Scammers trick Britons out of £750m: Fraud losses soar by 30% in a year with criminals now stealing £2m a DAY as Covid pandemic sparks huge rise in text and call cons
- In total, £753.9million was stolen through fraud across UK in first half of this year
- Unauthorised fraud losses stood at £398.6mil, which was a 7 per cent increase
- UK Finance said fraud has reached level where it poses a national security threat
- It comes amid a jump in the number of phishing attacks using NHS branding
Fraud losses have soared by 30 per cent in a year with criminals now stealing £2million per day, according to a trade association.
In total, £753.9million was stolen through fraud in the first half of this year – a 30 per cent increase compared with the same period in 2020.
Unauthorised fraud losses stood at £398.6million, which was a seven per cent increase.
Meanwhile, UK Finance warned fraud has reached a level where it poses a national security threat.
It said banks cannot solve the problem on their own and Government-coordinated action is needed, including ensuring that all economic crime is brought within the scope of the Online Safety Bill.
It comes amid a huge rise in text and call cons during the coronavirus pandemic, with cyber security experts revealing in May that they had taken down more scams in the last 12 months than the previous three years combined.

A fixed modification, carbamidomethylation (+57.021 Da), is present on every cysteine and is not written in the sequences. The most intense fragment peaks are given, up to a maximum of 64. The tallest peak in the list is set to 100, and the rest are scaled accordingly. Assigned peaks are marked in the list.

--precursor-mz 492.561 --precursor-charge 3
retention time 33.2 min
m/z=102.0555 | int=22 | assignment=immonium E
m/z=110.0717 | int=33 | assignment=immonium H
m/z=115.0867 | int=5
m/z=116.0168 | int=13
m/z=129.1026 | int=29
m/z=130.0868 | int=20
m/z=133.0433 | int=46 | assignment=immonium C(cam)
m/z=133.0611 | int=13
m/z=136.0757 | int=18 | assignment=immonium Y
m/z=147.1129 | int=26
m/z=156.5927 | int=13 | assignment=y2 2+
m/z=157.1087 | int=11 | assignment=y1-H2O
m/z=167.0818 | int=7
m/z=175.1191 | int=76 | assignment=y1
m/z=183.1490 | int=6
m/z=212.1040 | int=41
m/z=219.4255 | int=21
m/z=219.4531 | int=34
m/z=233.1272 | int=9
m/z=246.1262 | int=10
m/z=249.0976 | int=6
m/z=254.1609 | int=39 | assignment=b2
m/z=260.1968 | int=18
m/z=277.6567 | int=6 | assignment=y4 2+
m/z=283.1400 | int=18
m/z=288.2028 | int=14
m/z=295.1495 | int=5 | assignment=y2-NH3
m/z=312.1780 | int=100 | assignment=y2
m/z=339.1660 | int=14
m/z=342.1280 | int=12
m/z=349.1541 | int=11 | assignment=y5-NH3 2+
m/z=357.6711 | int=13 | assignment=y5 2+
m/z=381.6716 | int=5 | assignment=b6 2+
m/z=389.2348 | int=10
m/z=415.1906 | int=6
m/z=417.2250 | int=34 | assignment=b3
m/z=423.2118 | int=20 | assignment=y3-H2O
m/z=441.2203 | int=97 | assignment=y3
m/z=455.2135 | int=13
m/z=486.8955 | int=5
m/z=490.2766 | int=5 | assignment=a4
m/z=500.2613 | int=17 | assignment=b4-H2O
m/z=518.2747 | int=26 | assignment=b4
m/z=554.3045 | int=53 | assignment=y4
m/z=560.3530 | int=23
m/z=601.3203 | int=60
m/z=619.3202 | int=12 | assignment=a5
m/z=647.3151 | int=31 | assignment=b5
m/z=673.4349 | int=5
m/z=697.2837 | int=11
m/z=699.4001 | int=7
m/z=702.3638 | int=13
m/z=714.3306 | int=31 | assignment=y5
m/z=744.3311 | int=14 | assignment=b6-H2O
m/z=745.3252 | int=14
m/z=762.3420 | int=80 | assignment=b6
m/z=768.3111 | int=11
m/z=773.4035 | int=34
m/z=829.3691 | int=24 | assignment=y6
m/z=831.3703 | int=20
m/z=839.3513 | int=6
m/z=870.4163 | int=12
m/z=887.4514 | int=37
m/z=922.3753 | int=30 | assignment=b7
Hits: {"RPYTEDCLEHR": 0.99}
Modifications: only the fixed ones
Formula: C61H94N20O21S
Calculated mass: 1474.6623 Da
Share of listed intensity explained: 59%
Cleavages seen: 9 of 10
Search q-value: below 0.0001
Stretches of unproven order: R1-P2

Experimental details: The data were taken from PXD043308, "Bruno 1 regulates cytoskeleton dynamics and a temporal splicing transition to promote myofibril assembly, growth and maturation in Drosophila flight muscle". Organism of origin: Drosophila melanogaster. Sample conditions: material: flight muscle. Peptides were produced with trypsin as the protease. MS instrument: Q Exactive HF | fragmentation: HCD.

In total, £753.9million was stolen through fraud in the first half of this year – a 30 per cent increase compared with the same period in 2020 (file photo)
Some £355.3million was lost due to fraud where people had authorised the transaction in the first half of 2021 – marking a 71 per cent jump compared with the same period in 2020 – according to UK Finance.
Within the total, £296.1million of was due to personal customer losses and £59.2million was from business losses.
But less than half (42 per cent or £150.7million in cash terms) of the total was returned to customers.
Jenny Ross, Which? Money editor said: ‘This shameful situation raises serious questions about the payment regulator’s response and the behaviour of banks that all too often wrongly try to pin the blame on their customers.
‘The regulator must introduce mandatory and more robust reimbursement requirements for all payment providers, to ensure that customers are treated fairly and consistently when they fall victim to a bank transfer scam.’